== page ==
The underdog Japanese forces were outnumbered by 5-to-1, but they had fortified Iwo Jima with a complex labyrinth of tunnels and caves. At least two Japanese soldiers lived in the caves and tunnels and avoid detection by occupying American forces for nearly 5 years.--- Navajo code talkers were credited with winning the Battle of Iwo Jima. Lt General Seizo Arisue, the Japanese chief of intelligence, revealed after the war that while they broke the Air Force code, they failed to break the Navajo cod. --- The Battle of Iwo Jima accounted for 1/3 of all Medal of Honor awards for U.S. Marines in World War Two.
American journalists do not recognize the iconic Iwo Jima flag raising photograph
Recently Ron Grossman took a survey in the newsroom, asking colleagues to identify the iconic World War II photo of the raising of the American flag on Iwo Jima. While some recognized the image, others couldn't quite place it. "I know I ought to know it. It was in the movie, Flags of Our Fathers," one co-worker said. Some, seeing military uniforms, figured out it must be a war photo. Maybe Vietnam? One suggested it was D-Day. Journalists are probably more attuned to history than many people who have less motivation to keep up with the past (almost 25% of 17-year-olds couldn't identify Adolf Hitler in a survey).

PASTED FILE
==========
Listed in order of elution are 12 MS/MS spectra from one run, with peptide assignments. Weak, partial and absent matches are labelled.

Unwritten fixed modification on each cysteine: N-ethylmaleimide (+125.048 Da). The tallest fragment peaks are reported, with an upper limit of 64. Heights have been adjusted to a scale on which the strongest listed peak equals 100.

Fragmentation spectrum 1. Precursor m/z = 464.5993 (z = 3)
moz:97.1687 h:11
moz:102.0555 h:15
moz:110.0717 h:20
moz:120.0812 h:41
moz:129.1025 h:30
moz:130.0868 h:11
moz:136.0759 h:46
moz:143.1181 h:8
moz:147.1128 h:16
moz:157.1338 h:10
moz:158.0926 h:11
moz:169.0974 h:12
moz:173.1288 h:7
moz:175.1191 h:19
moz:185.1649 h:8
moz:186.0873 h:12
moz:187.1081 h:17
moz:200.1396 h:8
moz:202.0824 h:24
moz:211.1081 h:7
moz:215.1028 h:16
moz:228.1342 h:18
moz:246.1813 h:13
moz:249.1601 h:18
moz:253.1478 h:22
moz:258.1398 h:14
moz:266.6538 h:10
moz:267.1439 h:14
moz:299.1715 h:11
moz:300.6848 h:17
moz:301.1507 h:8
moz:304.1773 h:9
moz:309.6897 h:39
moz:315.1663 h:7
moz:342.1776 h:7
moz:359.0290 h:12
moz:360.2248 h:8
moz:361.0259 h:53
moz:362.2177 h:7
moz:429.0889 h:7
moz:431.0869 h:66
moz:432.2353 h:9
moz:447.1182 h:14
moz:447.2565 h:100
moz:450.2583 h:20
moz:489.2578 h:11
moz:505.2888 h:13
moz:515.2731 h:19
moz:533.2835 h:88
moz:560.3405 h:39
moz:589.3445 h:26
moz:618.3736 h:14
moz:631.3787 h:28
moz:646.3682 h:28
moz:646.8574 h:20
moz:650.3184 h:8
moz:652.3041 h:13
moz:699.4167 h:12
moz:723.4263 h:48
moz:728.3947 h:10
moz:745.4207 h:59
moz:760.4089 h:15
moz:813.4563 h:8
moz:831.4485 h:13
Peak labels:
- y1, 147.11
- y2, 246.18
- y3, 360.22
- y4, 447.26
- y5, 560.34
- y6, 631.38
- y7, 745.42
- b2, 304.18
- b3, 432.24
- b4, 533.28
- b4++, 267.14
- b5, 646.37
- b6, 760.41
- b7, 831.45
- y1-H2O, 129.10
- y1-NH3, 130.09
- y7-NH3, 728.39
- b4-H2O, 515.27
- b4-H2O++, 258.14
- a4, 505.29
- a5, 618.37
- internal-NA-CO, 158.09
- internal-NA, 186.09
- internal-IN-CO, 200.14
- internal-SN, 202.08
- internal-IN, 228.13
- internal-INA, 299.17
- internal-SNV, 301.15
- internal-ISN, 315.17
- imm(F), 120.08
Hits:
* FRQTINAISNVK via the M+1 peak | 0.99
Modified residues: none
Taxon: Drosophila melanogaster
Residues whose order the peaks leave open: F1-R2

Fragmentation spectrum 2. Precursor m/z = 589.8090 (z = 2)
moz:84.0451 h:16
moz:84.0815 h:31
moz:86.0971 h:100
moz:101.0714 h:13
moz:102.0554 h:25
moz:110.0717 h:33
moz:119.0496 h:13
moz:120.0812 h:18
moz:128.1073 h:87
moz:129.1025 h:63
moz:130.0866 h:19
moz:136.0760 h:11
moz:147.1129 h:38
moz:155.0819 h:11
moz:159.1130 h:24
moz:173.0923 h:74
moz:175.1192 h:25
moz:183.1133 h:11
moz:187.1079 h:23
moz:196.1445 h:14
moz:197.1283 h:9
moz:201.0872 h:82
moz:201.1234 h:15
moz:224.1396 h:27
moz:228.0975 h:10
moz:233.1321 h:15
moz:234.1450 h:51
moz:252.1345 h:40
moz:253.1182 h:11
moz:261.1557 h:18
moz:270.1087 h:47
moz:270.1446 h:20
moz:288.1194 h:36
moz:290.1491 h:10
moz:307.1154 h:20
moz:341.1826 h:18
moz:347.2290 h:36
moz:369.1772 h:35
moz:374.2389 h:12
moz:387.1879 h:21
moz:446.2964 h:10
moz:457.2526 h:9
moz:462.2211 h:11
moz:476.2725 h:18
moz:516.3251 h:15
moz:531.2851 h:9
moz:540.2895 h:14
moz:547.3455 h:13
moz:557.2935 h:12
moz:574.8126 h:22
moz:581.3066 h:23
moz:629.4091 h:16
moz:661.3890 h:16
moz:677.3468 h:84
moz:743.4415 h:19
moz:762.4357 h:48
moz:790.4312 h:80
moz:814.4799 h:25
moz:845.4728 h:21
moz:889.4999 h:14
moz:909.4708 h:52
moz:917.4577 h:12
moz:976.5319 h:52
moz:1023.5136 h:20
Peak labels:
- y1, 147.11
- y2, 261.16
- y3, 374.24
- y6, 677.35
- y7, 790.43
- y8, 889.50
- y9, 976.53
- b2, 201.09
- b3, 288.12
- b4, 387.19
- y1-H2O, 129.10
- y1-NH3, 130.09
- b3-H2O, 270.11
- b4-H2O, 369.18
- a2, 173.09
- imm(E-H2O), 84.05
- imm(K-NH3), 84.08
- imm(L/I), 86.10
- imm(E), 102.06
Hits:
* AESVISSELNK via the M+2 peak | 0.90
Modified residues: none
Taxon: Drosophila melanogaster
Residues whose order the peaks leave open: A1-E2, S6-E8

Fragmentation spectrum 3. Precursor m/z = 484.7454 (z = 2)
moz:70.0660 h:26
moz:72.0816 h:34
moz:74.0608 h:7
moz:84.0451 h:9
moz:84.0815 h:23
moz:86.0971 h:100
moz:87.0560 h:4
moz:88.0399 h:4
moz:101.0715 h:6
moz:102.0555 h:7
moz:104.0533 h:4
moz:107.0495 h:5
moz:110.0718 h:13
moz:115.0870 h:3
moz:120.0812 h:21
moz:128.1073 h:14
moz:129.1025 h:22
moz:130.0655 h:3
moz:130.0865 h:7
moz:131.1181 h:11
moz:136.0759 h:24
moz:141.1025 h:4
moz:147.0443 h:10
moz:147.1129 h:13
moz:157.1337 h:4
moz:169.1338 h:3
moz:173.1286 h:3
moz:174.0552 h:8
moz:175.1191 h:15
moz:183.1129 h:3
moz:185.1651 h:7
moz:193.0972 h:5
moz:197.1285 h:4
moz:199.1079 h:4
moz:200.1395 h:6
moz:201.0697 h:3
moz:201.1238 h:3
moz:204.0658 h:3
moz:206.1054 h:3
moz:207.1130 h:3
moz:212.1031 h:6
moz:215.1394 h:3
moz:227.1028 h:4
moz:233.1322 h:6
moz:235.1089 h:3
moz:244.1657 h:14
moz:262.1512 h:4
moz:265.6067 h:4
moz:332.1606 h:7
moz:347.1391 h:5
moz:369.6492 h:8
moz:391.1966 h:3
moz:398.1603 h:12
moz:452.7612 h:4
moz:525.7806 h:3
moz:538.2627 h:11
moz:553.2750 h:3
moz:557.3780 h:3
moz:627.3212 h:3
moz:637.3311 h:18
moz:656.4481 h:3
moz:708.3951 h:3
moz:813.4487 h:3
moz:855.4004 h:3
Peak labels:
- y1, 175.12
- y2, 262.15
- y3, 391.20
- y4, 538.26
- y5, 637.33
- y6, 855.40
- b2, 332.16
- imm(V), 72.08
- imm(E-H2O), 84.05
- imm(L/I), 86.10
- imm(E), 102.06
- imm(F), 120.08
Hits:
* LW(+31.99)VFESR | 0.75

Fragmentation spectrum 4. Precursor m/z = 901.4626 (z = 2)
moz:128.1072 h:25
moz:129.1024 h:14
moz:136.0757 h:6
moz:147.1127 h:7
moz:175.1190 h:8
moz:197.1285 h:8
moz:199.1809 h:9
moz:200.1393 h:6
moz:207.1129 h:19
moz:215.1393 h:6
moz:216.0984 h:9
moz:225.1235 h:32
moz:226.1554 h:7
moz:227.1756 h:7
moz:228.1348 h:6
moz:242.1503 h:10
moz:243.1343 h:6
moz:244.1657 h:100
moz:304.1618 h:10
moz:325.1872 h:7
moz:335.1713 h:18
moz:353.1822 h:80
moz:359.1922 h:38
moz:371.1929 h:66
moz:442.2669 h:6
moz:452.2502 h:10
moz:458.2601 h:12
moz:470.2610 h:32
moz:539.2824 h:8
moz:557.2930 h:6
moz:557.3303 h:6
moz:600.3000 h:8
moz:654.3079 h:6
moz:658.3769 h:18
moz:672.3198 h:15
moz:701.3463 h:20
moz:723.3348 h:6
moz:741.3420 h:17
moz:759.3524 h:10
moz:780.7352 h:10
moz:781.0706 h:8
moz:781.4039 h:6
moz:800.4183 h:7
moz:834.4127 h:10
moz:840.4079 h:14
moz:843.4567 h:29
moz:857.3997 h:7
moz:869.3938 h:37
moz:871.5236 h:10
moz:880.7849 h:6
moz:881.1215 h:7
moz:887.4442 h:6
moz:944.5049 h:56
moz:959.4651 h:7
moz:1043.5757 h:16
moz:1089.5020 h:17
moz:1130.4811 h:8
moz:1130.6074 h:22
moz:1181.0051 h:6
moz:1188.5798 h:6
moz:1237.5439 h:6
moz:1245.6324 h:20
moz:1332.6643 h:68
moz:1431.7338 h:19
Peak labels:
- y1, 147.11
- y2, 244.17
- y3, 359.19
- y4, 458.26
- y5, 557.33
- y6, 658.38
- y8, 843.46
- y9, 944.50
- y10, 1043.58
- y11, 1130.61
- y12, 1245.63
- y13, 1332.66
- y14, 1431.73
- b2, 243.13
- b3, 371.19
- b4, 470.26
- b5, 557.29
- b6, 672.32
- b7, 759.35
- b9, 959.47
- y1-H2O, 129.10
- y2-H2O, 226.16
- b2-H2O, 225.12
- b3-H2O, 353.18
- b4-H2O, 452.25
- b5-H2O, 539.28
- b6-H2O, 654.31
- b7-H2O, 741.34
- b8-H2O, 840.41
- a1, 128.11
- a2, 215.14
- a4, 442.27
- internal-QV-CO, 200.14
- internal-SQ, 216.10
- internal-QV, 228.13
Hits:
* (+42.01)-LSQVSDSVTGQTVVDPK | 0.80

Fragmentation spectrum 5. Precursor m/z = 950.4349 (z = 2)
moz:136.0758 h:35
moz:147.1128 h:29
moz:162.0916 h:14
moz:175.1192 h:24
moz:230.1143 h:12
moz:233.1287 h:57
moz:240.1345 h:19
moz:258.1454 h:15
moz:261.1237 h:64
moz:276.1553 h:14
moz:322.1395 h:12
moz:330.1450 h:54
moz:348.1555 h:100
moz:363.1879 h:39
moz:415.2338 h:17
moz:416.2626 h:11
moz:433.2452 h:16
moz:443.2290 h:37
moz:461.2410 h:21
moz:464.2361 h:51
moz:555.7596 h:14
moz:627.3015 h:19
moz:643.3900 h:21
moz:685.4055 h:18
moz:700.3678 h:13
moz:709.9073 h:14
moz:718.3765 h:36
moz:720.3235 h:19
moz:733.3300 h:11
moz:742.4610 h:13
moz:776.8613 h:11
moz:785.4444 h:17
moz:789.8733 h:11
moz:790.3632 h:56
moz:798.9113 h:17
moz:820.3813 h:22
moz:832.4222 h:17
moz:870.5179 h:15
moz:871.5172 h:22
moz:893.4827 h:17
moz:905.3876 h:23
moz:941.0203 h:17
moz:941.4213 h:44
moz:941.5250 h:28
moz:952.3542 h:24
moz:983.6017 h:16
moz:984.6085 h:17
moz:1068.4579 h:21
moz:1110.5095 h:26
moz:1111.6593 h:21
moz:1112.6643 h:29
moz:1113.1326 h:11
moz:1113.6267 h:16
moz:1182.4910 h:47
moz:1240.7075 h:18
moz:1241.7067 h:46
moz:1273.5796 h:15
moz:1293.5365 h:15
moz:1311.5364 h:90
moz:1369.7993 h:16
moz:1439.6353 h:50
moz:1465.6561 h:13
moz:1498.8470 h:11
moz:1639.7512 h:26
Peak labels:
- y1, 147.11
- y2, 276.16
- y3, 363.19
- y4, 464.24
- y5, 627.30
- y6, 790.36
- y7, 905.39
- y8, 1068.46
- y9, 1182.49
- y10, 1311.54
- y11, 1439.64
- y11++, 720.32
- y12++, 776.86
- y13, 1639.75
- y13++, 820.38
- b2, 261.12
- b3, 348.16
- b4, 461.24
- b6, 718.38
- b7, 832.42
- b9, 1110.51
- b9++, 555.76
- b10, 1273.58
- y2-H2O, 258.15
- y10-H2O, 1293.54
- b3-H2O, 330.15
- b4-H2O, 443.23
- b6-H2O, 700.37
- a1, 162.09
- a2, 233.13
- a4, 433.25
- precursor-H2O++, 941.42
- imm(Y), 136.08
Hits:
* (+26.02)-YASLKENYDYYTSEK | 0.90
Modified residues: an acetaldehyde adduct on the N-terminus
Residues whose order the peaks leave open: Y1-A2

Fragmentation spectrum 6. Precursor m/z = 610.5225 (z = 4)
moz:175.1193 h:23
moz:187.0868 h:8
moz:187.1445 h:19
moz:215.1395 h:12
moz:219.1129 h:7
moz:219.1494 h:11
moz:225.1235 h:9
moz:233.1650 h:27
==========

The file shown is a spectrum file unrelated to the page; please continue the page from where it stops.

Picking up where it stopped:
Albert Bavaria may have guided Iwo Jima photographer Joseph Rosenthal to Mount Suribachi
Albert Bavaria was an officer in the U.S. Navy in February 1945 when a man with a camera talked to him at Iwo Jima. Bavaria was a beach master, making sure supplies that landed on Iwo Jima's beach got where they needed to go. One day a photographer asked where to get a good shot. "The tracer bullets - we could see them going up and up and up Mount Suribachi. We said the Marines are getting to the top - maybe that's a good place to go." Bavaria can't be sure he spoke to Joe Rosenthal, who would photograph 5 Marines and a Navy corpsman as they set up an American flag atop Mount Suribachi.
American WWII veterans travel back to Iwo Jima to tour the island and mark 65th anniversary of battle
"It's a paradise. I see no resemblance at all. Even the beach seems different," Marine commander Richard Rothwell explained as he sat in a wheelchair overlooking Invasion Beach. He was among a dozen WWII veterans able to make the 65th anniversary trip to the island thanks to the U.S. Marines, who flew the group here after their charter flight was needed elsewhere. Rothwell, who toured the island with Marine escorts, was commander of a 4th Marines Division battalion when the invasion began. The U.S. flag was raised above Mount Suribachi on Feb. 23, 1945, but fighting continued for more than a month.
World War II veteran Arthur LaPorte recalls the Battle of Iwo Jima